2. Hood

You need good shaping, useful peak, neat adjustment (sides and volume), no dangling cords to flick in the wind, movement with the head and peripheral vision. If you are unlikely to use a helmet in your outdoor adventures, avoid hoods with huge volume as they are difficult and/or uncomfortable to cinch down over a bare bonce. I often use a baseball cap in summer, or a beanie in winter to mitigate poor hood shape or a drooping peak. Many hoods boast ‘one point adjustment’ but this isn’t necessarily a good thing, as it’s much harder to adjust the vertical, around the face, from a rear cinch point.

3. Seam taping

It doesn’t matter how much moisture the fabric moves; seam taping is 100% non-breathable. Check inside the jacket: you want narrow tape, and not much of it. Complex panels, especially around the arms and shoulders, require more taping, which means more condensation.

4. Pockets

Pockets should be accessible when you’re wearing a rucksack. Some brands avoid chest pockets on women’s jackets as they think our boobs take up the space. In fact, these pockets are easy to access and ideal for small stuff (compass, GPS, snacks, tissues…). Look for side pockets placed above a rucksack hipbelt, ideally angled so you can comfortably rest your hands in there.

5. Zips

Laminated zips are not waterproof. They are water-resistant, and need stormflap backing. They are a normal coil zip with a PU-coated strip on the outside of each half, so when the zip is done up a tiny gap remains between them. The action of the slider moving over the PU tape is abrasive so reduced water-resistance is inevitable over time. Non-laminated zips generally require more protection as water ingress is possible across the full width including the coil.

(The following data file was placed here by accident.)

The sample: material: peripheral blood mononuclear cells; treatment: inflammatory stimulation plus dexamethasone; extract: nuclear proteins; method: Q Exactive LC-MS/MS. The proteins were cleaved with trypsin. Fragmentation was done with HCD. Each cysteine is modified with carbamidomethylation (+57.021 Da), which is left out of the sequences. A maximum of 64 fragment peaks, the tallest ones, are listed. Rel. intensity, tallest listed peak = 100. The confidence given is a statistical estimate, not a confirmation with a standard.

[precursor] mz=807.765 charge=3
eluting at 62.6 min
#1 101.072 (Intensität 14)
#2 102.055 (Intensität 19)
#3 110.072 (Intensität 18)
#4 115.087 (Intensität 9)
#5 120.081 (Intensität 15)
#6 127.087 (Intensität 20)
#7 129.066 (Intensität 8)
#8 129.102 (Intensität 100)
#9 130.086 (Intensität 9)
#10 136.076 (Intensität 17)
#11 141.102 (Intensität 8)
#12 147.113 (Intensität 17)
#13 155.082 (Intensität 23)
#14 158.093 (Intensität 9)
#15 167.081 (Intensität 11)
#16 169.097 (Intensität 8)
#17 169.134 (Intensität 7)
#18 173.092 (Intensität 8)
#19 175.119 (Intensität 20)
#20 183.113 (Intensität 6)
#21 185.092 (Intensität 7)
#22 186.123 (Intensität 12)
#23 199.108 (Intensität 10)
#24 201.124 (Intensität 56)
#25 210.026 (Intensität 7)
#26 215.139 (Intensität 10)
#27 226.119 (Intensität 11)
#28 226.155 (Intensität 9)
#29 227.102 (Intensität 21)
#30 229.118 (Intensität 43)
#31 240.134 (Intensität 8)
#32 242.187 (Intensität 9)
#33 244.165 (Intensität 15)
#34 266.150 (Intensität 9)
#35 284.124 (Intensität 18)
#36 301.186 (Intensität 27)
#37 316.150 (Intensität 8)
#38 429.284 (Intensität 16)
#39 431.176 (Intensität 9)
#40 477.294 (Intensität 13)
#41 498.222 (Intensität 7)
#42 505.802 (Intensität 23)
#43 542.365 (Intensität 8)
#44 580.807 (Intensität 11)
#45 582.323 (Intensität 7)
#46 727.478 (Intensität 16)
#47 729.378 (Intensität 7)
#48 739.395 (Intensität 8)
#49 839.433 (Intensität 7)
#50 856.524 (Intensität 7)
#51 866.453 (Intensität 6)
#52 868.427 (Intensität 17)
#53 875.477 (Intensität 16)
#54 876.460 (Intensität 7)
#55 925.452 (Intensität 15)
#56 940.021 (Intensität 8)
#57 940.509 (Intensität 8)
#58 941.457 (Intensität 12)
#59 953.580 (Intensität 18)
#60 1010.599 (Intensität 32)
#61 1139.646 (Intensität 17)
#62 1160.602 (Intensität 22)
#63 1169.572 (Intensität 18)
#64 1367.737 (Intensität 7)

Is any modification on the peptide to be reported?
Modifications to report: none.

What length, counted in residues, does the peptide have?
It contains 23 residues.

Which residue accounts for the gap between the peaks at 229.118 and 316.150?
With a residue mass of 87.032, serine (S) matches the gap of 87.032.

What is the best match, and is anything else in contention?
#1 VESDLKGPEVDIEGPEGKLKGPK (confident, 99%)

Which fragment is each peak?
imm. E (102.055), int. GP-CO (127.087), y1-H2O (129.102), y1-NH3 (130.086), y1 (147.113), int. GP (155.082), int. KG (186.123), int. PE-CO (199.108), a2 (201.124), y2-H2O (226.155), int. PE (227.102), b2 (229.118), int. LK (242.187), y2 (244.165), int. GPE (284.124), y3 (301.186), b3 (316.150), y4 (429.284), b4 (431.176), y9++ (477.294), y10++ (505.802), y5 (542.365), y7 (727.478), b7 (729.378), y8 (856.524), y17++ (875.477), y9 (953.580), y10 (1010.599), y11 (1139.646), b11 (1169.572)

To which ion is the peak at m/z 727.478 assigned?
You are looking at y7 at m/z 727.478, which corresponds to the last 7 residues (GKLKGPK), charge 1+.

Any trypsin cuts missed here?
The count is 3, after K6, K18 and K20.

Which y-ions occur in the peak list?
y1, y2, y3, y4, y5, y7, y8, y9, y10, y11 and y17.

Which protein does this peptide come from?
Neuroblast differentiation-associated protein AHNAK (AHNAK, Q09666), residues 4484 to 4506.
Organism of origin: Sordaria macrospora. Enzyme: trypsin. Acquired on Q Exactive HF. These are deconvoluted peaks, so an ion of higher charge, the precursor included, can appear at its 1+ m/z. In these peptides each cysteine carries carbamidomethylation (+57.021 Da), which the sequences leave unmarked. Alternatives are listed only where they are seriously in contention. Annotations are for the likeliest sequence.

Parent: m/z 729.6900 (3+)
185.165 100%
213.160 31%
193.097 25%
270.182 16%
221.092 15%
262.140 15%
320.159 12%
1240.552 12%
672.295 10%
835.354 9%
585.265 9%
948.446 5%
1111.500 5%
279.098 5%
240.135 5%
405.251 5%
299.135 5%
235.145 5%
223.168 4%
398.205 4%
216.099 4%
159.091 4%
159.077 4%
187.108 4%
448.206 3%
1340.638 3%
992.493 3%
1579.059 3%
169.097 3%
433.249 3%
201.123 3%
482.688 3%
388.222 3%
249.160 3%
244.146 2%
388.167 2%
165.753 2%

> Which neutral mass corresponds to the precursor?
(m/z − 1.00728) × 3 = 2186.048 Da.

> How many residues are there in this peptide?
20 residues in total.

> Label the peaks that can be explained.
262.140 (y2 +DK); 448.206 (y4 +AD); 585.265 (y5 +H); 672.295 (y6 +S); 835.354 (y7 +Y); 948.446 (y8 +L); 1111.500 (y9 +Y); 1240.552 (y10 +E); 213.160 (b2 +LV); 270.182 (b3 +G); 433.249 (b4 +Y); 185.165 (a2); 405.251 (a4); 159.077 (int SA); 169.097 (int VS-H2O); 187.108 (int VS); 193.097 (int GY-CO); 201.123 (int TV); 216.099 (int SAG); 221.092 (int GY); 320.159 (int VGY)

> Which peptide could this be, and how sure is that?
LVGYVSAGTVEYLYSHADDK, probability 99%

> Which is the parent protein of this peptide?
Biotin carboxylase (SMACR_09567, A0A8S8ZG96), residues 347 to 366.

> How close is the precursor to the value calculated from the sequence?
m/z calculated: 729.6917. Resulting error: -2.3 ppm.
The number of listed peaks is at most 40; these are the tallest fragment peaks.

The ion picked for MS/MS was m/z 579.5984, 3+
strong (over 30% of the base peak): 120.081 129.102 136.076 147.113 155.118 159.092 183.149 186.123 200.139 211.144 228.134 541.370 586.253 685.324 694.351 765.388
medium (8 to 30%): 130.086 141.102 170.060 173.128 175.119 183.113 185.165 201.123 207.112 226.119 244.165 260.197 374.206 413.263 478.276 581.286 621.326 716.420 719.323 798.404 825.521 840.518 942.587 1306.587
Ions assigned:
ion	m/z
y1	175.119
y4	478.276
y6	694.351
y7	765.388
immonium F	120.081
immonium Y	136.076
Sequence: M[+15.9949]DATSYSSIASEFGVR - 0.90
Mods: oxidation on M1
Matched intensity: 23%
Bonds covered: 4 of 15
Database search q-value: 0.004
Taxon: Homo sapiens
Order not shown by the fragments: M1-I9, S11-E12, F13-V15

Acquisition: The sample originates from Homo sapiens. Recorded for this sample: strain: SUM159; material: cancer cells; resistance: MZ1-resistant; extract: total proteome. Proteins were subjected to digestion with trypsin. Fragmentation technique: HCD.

6 of the best women’s waterproof jackets reviewed

Best Buy: Jack Wolfskin Exolight Pro Jacket W (RRP £350)

Jack Wolfskin Exolight Pro Jacket W review

Rating: 5/5

Likes: hoods, pockets

Dislikes: length

Weight: 484g (M) | Fabric: 3L Texapore O2+ Hyproof Stretch Super DWR | Sizes: XS-XL (men S-XXL) | Performance stats: 30,000 / 15,000 | Back length: 67cm

Jack Wolfskin has teamed up with ASI (Alpinschule Innsbruck) alpine guides on this jacket. It ticks every box for me except length – it’s a bit shorter than others so overtrousers are needed sooner.